The book which has been translated into Persian by Aria Matin and Iman Bahirayi and released by the Research Center of Cultural and Social Studies in Tehran in 352 pages and 200 copies.
Across the world, universities are more numerous than they have ever been, yet at the same time there is unprecedented confusion about their purpose and skepticism about their value. ‘What Are Universities For?’ offers a spirited and compelling argument for completely rethinking the way we see our universities, and why we need them.
Stefan Collini challenges the common claim that universities need to show that they help to make money in order to justify getting more money. Instead, he argues that we must reflect on the different types of institution and the distinctive roles they play. In particular we must recognize that attempting to extend human understanding, which is at the heart of disciplined intellectual enquiry, can never be wholly harnessed to immediate social purposes – particularly in the case of the humanities, which both attract and puzzle many people and are therefore the most difficult subjects to justify.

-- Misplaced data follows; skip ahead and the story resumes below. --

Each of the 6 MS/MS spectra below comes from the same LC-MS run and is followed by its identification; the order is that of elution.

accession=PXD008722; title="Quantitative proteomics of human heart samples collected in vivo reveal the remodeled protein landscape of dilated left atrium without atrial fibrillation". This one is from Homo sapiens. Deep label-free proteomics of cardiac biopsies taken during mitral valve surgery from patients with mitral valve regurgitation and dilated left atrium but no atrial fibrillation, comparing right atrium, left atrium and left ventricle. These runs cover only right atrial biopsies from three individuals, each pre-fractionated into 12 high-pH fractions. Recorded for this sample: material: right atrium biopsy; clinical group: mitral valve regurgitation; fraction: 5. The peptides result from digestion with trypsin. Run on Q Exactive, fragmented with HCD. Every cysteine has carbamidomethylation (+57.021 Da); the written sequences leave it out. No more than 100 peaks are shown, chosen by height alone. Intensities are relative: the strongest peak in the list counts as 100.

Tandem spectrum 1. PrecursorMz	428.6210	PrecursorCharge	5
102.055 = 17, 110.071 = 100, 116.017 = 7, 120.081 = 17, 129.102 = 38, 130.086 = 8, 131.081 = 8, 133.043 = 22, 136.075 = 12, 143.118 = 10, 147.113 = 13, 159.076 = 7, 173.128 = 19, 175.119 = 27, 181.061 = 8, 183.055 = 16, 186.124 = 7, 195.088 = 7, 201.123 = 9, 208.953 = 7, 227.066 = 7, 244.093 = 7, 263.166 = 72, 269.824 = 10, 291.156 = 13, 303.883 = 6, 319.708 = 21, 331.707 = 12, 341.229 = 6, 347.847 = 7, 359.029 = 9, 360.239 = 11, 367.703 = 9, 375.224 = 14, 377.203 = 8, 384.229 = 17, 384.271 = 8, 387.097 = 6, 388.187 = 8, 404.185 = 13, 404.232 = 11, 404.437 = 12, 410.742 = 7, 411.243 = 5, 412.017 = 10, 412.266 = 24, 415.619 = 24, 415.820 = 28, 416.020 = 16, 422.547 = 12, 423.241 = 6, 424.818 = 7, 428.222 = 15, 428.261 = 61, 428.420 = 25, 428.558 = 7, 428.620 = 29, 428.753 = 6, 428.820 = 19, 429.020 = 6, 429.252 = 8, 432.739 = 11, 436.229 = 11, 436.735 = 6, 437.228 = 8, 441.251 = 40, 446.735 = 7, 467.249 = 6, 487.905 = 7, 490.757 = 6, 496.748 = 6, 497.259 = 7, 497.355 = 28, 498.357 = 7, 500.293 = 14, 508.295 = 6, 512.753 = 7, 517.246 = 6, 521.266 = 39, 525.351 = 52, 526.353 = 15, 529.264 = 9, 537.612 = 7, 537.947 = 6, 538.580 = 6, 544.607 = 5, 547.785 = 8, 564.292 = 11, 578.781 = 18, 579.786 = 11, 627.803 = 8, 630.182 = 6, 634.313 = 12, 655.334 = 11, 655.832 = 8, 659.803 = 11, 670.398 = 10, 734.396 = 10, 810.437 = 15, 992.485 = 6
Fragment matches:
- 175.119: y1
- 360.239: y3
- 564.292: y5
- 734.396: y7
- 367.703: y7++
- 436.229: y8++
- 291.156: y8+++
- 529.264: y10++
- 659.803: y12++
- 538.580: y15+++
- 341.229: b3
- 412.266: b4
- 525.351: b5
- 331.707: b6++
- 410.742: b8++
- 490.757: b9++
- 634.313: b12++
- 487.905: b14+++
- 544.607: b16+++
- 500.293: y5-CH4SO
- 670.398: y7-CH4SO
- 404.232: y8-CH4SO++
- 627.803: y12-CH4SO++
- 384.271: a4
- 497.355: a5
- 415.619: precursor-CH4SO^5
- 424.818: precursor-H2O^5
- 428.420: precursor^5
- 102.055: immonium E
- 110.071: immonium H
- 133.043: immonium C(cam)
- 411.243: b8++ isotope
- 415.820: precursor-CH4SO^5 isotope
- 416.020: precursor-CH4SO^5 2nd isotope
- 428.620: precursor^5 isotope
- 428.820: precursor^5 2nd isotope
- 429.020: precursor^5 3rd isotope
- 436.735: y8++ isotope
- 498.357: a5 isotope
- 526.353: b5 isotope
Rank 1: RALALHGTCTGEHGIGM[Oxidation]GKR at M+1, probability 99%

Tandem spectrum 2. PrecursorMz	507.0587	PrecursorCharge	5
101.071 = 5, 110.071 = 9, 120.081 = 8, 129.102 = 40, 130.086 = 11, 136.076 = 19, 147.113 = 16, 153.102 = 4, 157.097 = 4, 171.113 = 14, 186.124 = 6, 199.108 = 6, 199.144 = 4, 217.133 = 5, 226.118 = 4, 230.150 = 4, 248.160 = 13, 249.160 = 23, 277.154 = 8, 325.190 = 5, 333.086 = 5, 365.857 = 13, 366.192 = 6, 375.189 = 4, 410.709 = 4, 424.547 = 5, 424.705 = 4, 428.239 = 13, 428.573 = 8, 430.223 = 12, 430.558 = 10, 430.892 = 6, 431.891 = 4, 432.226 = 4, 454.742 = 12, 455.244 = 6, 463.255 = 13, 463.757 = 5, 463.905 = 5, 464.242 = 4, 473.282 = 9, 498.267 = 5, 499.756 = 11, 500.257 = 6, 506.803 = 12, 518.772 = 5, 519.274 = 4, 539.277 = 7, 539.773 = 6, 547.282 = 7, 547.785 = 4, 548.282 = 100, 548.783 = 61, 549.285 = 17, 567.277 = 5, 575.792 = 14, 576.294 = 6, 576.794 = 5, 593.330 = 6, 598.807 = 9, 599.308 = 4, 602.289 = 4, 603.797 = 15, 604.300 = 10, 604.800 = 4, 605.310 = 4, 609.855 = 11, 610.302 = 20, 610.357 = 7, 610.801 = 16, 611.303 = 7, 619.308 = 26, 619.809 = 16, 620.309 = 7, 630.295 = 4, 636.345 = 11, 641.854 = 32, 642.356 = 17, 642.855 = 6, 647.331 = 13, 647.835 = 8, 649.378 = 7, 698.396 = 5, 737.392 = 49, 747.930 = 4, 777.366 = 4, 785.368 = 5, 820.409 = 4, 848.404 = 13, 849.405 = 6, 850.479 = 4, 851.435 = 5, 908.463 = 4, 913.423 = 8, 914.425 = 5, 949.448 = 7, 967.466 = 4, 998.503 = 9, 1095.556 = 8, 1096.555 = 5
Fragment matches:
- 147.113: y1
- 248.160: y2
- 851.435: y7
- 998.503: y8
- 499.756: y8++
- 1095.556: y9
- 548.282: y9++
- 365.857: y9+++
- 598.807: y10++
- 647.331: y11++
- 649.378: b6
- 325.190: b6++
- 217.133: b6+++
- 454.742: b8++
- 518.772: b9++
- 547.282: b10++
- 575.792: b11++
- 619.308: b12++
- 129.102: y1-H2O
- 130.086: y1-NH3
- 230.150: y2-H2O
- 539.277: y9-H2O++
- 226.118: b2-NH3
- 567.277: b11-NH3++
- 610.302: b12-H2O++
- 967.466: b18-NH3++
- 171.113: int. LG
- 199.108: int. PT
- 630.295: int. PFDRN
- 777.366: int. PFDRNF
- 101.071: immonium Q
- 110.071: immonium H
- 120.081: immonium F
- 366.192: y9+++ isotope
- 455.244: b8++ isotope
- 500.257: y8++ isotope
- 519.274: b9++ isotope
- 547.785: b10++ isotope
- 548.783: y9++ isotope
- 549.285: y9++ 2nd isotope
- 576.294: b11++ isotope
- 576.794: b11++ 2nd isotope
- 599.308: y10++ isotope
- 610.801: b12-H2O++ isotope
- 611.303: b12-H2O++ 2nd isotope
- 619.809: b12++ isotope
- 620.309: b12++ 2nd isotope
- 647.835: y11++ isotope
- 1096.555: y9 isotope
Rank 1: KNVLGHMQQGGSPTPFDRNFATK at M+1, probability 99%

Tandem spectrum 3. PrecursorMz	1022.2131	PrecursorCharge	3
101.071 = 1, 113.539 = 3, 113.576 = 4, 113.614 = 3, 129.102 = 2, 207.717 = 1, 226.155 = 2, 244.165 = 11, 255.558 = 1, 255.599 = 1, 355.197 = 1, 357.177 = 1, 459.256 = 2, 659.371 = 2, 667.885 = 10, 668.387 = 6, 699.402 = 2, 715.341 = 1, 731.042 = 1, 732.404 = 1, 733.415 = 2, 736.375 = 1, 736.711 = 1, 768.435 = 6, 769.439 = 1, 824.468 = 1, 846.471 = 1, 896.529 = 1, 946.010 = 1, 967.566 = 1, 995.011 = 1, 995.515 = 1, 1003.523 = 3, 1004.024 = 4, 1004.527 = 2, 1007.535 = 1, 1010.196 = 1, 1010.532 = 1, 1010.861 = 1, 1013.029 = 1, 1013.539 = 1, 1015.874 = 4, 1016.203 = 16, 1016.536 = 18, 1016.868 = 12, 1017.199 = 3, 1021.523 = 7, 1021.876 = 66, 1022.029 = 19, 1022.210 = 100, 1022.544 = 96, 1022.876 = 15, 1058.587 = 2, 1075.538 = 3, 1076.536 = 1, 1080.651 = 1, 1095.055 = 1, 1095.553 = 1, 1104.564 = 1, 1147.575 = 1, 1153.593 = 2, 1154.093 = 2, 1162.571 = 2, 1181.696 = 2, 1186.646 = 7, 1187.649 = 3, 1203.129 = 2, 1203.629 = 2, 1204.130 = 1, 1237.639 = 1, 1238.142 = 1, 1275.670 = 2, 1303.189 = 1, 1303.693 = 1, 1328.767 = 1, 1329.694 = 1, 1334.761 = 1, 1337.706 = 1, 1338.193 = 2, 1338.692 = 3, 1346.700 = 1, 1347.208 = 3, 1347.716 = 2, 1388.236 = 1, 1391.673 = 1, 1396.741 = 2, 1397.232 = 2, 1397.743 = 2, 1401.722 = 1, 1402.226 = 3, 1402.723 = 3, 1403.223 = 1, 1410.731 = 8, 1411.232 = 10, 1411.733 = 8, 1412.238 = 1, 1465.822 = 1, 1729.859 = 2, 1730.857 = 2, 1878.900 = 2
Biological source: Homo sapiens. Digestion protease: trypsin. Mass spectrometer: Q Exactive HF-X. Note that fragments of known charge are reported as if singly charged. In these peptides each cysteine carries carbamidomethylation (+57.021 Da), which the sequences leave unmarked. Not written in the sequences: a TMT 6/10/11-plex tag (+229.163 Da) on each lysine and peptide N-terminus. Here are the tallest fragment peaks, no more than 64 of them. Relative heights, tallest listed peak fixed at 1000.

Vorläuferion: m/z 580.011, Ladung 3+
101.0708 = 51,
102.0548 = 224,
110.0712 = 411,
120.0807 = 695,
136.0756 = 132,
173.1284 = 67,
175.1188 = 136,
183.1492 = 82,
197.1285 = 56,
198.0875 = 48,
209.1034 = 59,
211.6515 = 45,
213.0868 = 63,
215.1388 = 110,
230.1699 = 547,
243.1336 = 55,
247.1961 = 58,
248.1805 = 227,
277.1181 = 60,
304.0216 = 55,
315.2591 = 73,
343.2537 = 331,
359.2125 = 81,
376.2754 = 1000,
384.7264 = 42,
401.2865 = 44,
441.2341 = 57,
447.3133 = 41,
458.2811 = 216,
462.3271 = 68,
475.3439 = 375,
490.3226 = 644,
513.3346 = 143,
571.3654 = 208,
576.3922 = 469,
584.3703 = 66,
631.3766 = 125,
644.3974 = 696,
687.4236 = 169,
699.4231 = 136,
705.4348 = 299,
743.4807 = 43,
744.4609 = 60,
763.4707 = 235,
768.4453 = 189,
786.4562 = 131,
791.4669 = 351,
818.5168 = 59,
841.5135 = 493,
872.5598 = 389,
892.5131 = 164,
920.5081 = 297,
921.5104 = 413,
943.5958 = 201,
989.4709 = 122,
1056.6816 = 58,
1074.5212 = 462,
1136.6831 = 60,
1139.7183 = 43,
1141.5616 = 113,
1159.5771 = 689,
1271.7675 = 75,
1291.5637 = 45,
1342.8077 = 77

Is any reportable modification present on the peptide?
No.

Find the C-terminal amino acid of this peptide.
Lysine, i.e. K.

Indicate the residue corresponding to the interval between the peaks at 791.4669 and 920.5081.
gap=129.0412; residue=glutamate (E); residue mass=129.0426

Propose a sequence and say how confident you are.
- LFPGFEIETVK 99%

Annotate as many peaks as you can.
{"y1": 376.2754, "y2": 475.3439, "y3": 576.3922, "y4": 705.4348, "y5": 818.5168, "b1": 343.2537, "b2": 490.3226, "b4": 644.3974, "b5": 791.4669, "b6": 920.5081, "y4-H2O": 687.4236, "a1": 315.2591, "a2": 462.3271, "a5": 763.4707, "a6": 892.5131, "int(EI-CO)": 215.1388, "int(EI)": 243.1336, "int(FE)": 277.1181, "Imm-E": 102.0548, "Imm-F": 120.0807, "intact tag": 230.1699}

At a time when the future of higher education lies in the balance, What Are Universities For? offers all of us a better, deeper and more enlightened understanding of why universities matter, to everyone.
Collini is Professor of English Literature and Intellectual History at the University of Cambridge and an Emeritus Fellow of Clare Hall. He has contributed essays to such publications as ‘The Times Literary Supplement’, ‘The Nation’ and the ‘London Review of Books’.